It’s 3 p.m., and I am crushing my e-mail inbox.
Newly discovered brain cells help monkeys predict whether a companion will cooperate.
With a single algorithm, a computer can learn dozens of classic video games, researchers from Google DeepMind in London report.
This is perhaps the first real crack in the wall for the almost-universal use of the null hypothesis significance testing procedure (NHSTP). The journal, Basic…
Dear student leaders and program coordinators,
We warmly invite you to Columbia Undergraduate Science Journal’s annual Spring Undergraduate Research Symposium! The event will take place on April 26th from 1-3 PM at Columbia University. Through the Symposium, the Columbia Undergraduate Science Journal aims to establish a forum for the display of outstanding undergraduate research to be viewed by faculty and students of pre-eminent Northeastern region research institutions. Attendees will also have the opportunity to hear about current research from distinguished Columbia faculty members.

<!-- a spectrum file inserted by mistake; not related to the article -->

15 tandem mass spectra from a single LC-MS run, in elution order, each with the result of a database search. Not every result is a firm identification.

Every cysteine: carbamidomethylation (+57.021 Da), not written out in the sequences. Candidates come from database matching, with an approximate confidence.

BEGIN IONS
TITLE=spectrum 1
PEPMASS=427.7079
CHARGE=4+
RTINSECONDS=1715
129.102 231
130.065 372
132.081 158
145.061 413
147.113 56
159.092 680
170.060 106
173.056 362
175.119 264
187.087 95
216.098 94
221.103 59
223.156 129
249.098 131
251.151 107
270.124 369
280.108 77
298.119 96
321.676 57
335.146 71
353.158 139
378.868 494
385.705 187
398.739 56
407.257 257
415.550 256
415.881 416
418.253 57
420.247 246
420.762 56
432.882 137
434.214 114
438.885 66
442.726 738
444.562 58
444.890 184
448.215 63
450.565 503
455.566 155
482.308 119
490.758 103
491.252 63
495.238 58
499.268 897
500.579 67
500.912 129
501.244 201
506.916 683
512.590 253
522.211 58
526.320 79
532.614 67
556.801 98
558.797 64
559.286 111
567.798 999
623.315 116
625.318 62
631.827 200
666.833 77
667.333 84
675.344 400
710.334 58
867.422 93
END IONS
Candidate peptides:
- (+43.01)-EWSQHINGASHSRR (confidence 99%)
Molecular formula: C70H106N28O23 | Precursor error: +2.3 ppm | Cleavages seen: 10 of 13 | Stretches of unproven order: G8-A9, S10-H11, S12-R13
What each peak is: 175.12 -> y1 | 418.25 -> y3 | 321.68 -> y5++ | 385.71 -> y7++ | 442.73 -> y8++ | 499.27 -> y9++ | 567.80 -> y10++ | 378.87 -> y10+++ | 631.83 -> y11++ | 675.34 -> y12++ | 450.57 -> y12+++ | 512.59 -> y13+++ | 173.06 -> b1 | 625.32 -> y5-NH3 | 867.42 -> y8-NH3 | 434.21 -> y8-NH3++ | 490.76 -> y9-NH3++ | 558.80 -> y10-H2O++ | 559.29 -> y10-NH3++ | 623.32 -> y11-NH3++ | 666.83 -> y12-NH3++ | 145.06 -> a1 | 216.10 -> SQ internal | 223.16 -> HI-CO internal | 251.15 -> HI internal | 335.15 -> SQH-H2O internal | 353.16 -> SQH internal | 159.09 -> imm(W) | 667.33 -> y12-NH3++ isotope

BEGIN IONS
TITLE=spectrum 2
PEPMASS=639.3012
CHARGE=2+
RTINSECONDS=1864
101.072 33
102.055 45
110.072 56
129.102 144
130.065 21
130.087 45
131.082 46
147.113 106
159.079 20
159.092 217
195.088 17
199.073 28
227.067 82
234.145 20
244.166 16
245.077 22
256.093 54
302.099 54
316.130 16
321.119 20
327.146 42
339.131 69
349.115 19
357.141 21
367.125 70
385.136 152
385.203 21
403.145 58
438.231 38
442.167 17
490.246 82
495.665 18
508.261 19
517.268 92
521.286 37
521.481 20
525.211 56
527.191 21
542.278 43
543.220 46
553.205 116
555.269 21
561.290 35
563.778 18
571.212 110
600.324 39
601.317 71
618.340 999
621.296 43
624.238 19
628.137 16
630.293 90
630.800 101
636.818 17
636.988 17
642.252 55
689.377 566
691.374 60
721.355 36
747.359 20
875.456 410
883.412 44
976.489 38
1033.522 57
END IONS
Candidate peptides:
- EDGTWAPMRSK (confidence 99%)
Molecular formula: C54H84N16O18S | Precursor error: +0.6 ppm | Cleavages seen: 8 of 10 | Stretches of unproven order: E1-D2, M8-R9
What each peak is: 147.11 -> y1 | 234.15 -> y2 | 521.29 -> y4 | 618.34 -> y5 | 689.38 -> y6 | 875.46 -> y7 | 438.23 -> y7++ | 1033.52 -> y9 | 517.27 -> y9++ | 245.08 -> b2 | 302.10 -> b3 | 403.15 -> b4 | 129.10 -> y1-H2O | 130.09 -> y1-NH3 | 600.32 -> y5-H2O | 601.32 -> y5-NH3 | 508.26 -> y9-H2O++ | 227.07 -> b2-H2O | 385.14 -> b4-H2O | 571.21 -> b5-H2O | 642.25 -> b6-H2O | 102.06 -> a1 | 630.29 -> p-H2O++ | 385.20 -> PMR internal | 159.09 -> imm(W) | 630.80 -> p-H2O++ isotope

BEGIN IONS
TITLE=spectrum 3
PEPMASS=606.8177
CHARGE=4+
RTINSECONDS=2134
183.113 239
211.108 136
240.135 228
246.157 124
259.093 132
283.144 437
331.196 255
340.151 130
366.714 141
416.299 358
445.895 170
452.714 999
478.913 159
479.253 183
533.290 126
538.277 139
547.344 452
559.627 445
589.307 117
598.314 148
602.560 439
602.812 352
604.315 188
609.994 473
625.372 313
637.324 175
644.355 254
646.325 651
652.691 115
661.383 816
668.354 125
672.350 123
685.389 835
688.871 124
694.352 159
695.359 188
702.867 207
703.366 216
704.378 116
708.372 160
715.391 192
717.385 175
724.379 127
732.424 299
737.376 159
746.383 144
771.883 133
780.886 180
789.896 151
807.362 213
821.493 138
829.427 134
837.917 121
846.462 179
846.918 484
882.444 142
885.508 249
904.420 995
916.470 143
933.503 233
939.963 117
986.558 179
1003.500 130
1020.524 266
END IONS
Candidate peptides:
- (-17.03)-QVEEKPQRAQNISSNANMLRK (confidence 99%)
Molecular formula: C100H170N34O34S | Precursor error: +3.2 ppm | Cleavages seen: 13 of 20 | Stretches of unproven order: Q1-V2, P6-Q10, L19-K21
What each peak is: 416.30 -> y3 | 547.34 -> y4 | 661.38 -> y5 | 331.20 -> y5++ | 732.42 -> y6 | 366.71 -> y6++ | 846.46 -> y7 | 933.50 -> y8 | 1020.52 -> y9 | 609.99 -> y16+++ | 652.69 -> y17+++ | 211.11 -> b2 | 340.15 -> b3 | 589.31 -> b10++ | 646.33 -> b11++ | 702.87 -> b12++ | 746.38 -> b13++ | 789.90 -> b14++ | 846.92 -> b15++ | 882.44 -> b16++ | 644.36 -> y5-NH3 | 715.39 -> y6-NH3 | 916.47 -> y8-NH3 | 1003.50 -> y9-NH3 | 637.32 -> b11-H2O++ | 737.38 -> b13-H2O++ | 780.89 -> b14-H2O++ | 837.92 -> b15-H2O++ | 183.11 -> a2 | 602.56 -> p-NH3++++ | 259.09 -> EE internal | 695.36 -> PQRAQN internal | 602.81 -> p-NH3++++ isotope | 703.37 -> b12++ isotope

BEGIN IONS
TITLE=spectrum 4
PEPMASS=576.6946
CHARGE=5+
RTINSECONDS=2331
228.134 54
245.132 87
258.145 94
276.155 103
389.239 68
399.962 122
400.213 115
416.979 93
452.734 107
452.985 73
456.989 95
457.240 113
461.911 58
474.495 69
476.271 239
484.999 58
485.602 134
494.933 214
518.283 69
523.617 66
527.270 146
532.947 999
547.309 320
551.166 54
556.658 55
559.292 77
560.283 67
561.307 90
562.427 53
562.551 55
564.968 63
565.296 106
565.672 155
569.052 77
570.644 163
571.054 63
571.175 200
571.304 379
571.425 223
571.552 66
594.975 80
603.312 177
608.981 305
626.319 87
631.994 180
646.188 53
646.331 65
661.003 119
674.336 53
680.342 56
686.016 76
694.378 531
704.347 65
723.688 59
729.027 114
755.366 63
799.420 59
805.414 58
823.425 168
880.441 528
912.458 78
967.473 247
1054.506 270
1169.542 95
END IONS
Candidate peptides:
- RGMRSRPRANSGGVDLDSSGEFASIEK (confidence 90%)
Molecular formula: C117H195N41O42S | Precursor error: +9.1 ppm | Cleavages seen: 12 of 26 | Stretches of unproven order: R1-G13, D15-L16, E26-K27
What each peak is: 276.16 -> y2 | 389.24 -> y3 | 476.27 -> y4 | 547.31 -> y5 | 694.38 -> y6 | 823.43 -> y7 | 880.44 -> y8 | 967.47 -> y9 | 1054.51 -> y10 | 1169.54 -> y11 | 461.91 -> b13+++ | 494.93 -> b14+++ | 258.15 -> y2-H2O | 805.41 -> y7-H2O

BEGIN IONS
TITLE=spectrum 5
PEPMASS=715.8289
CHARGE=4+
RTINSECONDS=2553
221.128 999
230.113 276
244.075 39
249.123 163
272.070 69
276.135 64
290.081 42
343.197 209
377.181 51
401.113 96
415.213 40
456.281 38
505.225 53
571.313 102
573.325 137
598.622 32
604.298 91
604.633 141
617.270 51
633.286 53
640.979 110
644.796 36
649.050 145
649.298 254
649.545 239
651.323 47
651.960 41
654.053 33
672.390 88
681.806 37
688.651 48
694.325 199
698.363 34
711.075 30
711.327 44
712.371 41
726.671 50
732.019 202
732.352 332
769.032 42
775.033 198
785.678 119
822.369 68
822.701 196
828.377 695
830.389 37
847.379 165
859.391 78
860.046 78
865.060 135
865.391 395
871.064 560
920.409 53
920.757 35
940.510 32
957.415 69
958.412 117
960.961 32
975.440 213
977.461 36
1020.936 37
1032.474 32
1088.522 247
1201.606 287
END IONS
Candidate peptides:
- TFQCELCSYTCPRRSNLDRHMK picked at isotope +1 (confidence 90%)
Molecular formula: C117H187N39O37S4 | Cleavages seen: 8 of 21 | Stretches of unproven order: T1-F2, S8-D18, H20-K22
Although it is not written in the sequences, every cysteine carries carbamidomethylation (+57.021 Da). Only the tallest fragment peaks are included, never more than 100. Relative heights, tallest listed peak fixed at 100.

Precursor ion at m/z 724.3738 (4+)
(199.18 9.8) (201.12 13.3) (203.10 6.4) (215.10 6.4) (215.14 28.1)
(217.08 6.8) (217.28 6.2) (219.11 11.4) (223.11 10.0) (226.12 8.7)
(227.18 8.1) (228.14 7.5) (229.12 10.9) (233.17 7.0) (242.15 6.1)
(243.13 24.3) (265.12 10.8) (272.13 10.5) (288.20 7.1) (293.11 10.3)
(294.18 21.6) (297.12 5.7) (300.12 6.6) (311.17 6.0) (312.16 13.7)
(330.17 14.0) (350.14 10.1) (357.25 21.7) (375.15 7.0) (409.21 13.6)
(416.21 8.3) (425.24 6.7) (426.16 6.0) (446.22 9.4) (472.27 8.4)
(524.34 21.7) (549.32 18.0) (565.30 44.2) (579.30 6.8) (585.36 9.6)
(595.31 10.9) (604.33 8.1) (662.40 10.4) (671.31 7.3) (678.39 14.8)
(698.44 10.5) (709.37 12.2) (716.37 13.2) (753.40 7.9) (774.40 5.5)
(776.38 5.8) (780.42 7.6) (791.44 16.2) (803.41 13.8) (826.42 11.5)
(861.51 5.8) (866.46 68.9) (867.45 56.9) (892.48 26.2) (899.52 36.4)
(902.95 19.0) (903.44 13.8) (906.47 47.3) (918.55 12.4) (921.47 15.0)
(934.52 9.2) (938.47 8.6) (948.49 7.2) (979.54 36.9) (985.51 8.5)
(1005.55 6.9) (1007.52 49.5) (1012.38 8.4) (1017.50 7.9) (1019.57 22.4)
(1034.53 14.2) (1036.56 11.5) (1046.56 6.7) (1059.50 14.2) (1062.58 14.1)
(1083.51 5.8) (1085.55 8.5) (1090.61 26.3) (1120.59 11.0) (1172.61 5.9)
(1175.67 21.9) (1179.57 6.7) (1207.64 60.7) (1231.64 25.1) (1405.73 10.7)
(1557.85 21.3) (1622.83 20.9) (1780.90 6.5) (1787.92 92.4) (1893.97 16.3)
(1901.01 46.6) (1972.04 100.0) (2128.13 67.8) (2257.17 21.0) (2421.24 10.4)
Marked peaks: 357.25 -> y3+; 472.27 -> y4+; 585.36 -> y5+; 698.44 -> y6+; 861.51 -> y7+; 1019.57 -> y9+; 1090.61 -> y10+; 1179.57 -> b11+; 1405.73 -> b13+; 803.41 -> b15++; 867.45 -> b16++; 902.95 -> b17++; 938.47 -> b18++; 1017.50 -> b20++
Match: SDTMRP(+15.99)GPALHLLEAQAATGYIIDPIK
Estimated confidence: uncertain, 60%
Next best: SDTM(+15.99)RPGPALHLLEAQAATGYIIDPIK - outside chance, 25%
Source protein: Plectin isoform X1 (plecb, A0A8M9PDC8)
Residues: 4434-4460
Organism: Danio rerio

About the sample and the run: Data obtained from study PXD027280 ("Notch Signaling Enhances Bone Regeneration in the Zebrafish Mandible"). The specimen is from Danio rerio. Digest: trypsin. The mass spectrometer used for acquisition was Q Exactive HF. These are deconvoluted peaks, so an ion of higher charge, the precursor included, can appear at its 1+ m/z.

Students can apply to present their research in the form of a poster. Prospective presenters should read through the Symposium overview and submission guidelines (Submission Instructions) prior to submitting abstracts here: Link for Abstract Submission. The submission deadline is March 15th at 11:59 PM and decisions will be sent out one week after that date. Attendance at the symposium is free and food will be provided.
Please forward this email to students in your groups and organizations who may be interested in the 2015 CUSJ Symposium. Thanks for your interest and we look forward to reading your submissions!
The CUSJ 2014-2015 Executive Board
I am now face to face with dying. But I am not finished with living.
The billion-dollar-plus European effort is, in the words of neuroscientists, “boneheaded,” “idiotic,” and “a complete waste.”
In 2009, researchers working in Thailand made headlines with a small success in a trial of an HIV vaccine. It reduced the rate of…
Reviews of genetics research show that the statistics linking diseases to genes are wrong far more often than they’re right.